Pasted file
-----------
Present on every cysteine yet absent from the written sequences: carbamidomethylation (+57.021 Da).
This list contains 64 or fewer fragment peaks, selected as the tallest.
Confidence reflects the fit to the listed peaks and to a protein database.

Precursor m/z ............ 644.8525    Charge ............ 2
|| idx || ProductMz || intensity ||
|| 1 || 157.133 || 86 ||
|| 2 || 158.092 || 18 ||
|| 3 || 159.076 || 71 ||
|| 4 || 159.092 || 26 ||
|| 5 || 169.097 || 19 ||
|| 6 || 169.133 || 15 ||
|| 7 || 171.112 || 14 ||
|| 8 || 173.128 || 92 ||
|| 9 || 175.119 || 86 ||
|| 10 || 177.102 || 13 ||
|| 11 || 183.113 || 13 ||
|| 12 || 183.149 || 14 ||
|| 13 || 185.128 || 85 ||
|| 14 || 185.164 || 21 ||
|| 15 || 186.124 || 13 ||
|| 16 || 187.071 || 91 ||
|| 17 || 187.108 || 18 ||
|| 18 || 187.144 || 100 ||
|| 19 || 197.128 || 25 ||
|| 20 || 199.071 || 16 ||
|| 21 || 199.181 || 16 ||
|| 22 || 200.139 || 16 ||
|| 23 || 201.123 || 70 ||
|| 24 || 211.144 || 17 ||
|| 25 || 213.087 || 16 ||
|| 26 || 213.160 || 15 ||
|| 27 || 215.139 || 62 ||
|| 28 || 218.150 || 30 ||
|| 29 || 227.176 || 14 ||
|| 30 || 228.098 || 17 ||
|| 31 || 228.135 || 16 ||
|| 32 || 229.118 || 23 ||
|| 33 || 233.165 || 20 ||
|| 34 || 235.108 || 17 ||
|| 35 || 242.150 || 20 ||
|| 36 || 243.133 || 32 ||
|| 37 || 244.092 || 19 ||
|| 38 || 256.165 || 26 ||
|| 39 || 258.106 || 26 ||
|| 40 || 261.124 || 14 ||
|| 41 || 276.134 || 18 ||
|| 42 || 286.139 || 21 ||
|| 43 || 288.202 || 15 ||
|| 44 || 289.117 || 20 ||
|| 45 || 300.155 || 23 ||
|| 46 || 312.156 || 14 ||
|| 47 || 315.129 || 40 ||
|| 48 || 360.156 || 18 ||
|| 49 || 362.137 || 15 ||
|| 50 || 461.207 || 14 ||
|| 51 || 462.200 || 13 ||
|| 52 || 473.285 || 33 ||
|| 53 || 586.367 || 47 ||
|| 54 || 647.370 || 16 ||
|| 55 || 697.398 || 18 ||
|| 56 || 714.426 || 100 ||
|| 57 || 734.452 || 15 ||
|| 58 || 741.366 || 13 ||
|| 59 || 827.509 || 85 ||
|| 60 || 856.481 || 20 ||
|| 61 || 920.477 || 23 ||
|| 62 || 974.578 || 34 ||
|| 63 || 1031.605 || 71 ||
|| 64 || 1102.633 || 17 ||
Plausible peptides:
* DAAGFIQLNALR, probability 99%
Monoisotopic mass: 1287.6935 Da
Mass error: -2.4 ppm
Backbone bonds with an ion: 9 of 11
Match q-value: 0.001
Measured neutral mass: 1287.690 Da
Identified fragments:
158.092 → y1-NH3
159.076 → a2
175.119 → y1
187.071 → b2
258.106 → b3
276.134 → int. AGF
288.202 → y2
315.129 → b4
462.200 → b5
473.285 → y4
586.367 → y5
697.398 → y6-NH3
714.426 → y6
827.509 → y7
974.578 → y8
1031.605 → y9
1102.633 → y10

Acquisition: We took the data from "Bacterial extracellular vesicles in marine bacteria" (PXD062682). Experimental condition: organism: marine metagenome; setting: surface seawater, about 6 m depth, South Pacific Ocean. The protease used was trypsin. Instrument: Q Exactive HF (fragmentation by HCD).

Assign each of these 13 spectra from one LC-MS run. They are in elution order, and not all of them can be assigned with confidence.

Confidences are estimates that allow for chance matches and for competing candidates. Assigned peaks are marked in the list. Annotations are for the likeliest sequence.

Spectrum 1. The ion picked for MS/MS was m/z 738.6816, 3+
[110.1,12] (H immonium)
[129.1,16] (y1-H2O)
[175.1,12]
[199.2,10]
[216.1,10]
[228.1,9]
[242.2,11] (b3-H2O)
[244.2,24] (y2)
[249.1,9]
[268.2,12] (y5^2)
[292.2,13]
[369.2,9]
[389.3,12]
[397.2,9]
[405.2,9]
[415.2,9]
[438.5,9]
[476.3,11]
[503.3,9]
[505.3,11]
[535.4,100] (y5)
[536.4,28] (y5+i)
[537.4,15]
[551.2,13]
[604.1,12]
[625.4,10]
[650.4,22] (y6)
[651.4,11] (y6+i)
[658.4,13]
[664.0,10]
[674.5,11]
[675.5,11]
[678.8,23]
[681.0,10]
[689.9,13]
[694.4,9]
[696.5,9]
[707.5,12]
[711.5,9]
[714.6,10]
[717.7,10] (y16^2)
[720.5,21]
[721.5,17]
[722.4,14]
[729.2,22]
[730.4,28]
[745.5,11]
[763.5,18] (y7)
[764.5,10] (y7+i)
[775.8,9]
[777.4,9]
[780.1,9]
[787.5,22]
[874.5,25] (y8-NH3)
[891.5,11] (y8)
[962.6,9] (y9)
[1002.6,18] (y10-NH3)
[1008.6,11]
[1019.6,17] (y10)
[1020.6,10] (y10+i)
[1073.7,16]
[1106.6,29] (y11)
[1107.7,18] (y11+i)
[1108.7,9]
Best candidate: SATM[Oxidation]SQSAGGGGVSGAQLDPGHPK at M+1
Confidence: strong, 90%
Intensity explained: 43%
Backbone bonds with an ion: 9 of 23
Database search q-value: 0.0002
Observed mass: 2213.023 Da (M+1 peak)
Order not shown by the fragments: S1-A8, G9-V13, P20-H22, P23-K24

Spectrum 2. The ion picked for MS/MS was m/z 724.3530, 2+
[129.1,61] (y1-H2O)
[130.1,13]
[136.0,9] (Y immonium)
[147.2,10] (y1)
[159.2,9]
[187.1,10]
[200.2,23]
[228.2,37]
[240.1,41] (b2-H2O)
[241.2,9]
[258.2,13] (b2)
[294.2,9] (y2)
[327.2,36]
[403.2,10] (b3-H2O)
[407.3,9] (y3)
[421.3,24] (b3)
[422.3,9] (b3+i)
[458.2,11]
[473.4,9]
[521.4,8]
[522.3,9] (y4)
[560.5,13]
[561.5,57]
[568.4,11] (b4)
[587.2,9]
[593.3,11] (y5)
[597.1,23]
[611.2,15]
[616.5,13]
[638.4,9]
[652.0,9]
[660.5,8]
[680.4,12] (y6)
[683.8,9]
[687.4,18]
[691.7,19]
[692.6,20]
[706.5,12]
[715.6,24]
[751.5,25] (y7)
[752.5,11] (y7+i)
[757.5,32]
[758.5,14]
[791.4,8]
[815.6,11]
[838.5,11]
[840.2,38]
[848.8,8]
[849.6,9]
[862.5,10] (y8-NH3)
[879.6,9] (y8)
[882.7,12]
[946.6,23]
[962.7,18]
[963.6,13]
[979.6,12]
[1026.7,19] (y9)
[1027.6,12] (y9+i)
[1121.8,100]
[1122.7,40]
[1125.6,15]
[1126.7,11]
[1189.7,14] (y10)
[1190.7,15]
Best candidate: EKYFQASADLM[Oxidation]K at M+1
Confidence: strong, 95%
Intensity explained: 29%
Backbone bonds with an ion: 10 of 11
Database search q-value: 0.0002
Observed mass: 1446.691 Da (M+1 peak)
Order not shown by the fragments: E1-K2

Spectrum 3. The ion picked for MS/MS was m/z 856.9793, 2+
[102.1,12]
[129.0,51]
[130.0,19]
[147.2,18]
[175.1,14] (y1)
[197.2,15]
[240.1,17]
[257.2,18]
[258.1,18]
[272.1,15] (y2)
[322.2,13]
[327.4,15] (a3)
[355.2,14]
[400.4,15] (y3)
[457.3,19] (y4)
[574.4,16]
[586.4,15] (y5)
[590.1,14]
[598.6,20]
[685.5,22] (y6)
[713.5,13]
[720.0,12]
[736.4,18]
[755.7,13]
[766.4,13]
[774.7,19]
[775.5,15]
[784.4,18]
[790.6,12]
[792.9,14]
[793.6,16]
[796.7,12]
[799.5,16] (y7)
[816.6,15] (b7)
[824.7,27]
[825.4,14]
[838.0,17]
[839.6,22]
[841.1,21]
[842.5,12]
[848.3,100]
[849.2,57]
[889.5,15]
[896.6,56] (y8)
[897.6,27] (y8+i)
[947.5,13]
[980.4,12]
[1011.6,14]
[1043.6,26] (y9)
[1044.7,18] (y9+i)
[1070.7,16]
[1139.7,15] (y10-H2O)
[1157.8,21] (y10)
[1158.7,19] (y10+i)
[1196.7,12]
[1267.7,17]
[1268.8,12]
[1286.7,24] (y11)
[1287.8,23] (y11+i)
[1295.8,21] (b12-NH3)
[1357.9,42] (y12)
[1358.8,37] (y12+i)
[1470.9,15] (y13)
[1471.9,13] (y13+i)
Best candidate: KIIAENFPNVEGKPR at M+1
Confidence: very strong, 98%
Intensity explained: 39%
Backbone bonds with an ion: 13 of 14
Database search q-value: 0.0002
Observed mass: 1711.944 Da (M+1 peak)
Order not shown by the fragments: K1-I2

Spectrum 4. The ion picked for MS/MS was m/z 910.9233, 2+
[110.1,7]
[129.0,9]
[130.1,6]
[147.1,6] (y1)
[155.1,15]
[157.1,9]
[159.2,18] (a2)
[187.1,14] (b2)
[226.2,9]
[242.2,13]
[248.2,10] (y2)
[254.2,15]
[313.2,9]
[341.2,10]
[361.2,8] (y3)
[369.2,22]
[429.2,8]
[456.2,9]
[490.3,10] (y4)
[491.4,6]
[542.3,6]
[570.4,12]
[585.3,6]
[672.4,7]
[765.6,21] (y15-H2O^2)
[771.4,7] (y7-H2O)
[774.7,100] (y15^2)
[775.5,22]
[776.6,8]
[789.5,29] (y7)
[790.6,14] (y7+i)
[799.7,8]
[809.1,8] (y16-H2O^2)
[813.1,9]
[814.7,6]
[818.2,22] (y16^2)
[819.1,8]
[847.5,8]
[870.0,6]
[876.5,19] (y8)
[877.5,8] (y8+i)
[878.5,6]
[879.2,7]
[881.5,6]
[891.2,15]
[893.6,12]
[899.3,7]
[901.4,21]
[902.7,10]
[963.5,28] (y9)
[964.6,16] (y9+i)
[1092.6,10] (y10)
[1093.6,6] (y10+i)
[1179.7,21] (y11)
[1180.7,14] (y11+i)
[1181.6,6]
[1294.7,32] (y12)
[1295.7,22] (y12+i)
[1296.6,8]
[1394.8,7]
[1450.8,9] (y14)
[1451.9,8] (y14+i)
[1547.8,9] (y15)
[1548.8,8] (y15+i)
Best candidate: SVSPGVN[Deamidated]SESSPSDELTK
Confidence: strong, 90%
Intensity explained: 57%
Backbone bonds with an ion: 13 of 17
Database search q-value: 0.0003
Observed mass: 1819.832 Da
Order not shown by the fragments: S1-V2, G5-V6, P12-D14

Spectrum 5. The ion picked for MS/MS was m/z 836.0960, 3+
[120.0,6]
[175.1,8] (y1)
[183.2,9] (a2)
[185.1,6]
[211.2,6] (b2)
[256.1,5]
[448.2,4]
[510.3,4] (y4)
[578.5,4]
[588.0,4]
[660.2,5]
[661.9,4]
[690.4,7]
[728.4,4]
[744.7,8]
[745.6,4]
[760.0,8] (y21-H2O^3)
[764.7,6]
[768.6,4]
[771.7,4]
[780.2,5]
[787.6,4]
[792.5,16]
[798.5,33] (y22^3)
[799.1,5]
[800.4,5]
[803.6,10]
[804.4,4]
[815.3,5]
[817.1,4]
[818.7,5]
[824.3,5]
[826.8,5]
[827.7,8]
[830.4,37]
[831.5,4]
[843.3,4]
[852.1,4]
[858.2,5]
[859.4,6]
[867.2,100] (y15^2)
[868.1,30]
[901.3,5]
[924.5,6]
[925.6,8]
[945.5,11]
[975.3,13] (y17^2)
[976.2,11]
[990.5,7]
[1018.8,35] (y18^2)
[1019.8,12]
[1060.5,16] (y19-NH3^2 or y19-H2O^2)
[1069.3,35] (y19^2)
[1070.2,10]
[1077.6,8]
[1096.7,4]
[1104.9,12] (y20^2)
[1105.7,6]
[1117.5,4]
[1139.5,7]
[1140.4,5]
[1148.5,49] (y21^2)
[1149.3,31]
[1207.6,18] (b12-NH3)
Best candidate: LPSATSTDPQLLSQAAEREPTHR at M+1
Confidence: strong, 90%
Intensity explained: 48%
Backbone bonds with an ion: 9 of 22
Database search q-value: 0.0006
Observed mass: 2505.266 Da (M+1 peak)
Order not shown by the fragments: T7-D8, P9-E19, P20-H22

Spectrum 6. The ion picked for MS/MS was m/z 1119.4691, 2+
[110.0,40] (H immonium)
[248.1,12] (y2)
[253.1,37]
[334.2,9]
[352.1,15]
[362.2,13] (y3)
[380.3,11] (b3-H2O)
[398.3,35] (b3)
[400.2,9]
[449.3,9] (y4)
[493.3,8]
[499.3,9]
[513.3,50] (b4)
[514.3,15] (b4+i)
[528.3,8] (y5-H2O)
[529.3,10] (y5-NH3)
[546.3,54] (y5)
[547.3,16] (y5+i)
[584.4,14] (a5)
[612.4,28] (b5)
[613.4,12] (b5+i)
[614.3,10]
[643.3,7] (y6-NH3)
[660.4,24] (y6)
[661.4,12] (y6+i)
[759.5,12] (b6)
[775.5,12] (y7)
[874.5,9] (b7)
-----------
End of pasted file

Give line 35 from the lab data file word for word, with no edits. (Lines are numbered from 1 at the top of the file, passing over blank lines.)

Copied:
|| 30 || 228.098 || 17 ||